“All I want for the next year is to make Pakistan proud again the way I did in 2022. I am working and well on my way to recover from my surgeries,” said Pakistan’s history-making athlete and the most successful sportsperson of the year, javelin thrower Arshad Nadeem.
Arshad spent nine weeks in the top 10 of the World Athletics javelin throw rankings, with six weeks on the sixth place.
The 25-year-old became an icon in a country that is obsessed with cricket, a story that is worthy of textbooks. The humble boy from Mian-Chunnu, Khanewal, marked Pakistan’s arrival in the world of athletics with a string of firsts. He reached the World Athletics Champions final in Eugene, Oregon, making his comeback after the Tokyo Olympics in which he was the first Pakistani to reach the final and finish fifth.
Unlike elite athletes, Arshad had trained in Lahore with bare minimum facilities alongside coach Salman Iqbal Butt, while he got two months of training in south Africa with coach Terseus Liebenberg, that he felt had been helpful.
With an 86.16m throw in Oregon, Arshad was just starting to warm-up and his goal had been to achieve the feat of winning the Commonwealth Games gold medal, despite the year he had spent with knee and elbow injuries.
Arshad’s ambition proved to be logic-defying at times, but he won the gold in Birmingham and set the new record in the games with a 90.18m throw, even leaving behind the world number one, Grenada’s Anderson Peters.
Arshad became the first south-Asian too to break the 90m barrier, despite a heavily bandaged arm.
Arshad had made another record at the Islamic Solidarity Games in Konya and belted out his second-best throw of his career with 88.55m, as he wrapped up his international duties for the year. He then went for surgery on his elbow that he had picked up before the Olympics and the knee injury that came during the training.
“This year has been rewarding, but my focus is to recover so that I can achieve more laurels for my country,” Arshad told The Express Tribune. “The treatment of my injuries had been my sole focus after the events. I got busy with my family too, because I had not been able to give them enough time.
“I am recovering well from both surgeries. I got back home on December 12 and right now I have my heart set on my family and the recovery.
“Also, to keep myself physically in shape I am doing light exercises. I can’t do anything with equipment at all.”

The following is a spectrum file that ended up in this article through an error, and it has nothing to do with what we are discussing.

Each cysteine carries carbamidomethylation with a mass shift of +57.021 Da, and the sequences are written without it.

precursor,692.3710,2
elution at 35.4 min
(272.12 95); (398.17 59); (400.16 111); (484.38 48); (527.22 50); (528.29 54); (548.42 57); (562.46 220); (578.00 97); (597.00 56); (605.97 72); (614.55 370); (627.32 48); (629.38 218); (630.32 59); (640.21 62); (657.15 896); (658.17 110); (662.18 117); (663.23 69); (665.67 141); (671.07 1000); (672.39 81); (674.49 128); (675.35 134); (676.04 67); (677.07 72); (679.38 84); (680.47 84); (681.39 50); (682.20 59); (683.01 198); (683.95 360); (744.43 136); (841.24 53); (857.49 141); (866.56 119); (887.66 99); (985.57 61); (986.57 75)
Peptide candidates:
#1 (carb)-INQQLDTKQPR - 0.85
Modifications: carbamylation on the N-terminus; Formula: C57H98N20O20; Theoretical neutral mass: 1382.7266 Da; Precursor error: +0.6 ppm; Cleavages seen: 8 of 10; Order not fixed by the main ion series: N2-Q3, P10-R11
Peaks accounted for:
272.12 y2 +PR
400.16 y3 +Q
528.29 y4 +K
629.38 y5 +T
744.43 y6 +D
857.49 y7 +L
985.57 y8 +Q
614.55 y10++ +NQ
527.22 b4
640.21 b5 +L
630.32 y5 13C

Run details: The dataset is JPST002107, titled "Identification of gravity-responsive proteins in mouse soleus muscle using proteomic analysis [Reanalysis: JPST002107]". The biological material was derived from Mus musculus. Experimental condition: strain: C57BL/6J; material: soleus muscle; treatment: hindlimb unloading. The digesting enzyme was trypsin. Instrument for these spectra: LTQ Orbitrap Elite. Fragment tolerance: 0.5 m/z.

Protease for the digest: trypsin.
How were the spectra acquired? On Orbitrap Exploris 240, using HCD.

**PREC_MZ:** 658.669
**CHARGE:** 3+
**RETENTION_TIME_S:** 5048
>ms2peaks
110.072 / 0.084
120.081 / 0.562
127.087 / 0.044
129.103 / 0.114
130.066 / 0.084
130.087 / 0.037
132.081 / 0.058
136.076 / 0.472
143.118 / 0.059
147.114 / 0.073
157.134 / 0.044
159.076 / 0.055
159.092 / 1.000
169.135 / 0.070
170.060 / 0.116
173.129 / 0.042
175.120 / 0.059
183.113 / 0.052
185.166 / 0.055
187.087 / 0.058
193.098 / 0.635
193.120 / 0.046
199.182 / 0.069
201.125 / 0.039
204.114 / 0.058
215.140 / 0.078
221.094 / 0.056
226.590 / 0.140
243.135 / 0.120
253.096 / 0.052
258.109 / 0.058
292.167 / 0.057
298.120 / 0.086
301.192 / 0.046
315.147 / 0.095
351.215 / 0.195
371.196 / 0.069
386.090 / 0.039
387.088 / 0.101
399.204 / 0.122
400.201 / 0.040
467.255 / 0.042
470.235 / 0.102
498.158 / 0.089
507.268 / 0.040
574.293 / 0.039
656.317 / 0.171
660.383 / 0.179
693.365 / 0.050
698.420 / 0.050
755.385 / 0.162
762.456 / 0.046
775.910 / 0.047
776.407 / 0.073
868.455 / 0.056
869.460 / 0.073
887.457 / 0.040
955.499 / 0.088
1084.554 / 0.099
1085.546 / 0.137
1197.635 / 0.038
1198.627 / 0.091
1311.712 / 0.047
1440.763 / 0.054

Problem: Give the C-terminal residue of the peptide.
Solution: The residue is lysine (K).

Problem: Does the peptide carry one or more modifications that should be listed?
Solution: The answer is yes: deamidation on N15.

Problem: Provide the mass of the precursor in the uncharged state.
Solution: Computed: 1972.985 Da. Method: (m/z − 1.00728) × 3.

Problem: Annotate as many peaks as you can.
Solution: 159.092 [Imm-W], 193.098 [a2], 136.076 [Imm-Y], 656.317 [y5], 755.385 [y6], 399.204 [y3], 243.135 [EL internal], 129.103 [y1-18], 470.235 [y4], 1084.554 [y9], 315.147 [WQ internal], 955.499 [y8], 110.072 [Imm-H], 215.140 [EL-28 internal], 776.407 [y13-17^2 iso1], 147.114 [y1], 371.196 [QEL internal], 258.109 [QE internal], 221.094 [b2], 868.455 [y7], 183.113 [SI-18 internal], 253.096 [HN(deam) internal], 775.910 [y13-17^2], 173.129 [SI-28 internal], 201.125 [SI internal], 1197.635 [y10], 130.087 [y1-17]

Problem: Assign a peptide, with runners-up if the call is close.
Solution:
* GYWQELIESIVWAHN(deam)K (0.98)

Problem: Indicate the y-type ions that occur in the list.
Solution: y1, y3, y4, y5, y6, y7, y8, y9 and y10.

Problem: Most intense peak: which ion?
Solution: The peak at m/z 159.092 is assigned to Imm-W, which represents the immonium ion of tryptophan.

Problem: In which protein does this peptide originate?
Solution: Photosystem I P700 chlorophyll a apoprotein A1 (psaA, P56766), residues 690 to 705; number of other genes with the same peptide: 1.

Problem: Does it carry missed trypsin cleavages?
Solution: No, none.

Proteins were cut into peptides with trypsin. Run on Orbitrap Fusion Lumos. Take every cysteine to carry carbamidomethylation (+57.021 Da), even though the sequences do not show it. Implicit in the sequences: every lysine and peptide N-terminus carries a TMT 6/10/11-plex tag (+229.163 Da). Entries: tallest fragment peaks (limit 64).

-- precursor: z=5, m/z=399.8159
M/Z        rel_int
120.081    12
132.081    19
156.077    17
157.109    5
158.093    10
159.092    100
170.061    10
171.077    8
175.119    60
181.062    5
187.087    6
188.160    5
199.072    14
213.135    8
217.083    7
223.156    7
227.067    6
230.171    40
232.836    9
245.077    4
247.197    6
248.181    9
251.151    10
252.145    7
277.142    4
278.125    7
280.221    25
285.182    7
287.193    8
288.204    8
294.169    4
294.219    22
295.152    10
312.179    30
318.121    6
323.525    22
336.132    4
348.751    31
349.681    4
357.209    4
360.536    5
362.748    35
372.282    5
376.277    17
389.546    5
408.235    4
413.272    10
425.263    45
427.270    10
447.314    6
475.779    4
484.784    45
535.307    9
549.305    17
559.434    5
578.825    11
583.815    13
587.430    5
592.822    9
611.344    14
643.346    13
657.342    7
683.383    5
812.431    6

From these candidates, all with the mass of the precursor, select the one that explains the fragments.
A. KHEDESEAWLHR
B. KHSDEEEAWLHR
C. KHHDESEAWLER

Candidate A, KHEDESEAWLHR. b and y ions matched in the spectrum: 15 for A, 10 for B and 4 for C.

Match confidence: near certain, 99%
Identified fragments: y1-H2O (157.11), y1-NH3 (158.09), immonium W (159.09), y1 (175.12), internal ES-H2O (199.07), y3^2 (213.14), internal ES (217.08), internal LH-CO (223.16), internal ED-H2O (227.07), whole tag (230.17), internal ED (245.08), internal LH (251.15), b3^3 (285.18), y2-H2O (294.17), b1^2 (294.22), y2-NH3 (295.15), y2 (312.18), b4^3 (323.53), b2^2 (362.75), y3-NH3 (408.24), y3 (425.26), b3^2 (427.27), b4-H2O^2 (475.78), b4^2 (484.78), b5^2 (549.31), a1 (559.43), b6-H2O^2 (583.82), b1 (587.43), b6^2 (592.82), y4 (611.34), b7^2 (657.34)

Arshad left for England on December 1, where he received treatment from Dr Ali Bajwa who had been his physician since earlier this year.
Arshad had waited to get his surgeries for more than a year. In fact his vision was to make history at the World Championships, the Commonwealth Games and the Islamic Solidarity Games, and he was hoping to achieve his dream before going under the knife.
His gamble paid off, along with his persistence and patience with the pain.
For most athletes a knee injury is scary, and the long-standing elbow injury did not make competing easier for Arshad, but the crucial phase is the recovery to make a successful comeback later.
“I was in pain, but the surgeries helped. I am recovering, I was walking the very next day after my surgery, so I felt good. I know I am mentally strong, I have what it takes to fully recover and I am hopeful. At the end of the day it is about being dedicated and disciplined, I am going through my physiotherapy here at home.
“My therapist stays in touch with Dr Bajwa. I want to get fit and there are some big competitions in 2023, like the World Championships, Asian Games and then Diamond Leagues too.”
He added that he trusts his coaches as once he starts training again, they will support him.
Meanwhile, with some downtime with the family and treatment, Arshad looked back at other sporting events too, like the cricket World Cup where Pakistan reached the final but lost against England.
“I did not watch much of the football World Cup or the cricket World Cup, but I caught the final between Pakistan and England. I can tell that the team can improve from the mistakes that they made.
“I really felt for what Shaheen Shah Afridi was going through. He too had been recovering from a knee injury. He played such a crucial role and in the final he was at the edge of winning it all, but he could not, and I felt his pain. I thought it is the same that happened with me when I was competing in the Tokyo Olympics. I made mistakes, I was in pain too, and when one looks back we can see how things could have been different,” said Arshad.
Besides his own successes affecting him directly, he felt that the National Athletics Championship in November was a very refreshing event as he saw more participation in the javelin throw event.
“I saw many new players, and not just the athletes who have competed with me, but the senior ones too kept saying that there is more enthusiasm and participation in javelin throw now. I felt good, I felt that is a change for good,” said Arshad as he went back to his family, where he feels that his toddler son is happy to spend more time with both of his parents, while his daughter can finally understand that her father plays a sport and corrects her younger brother by telling him that Arshad is an elite athlete and not just a person with just another job.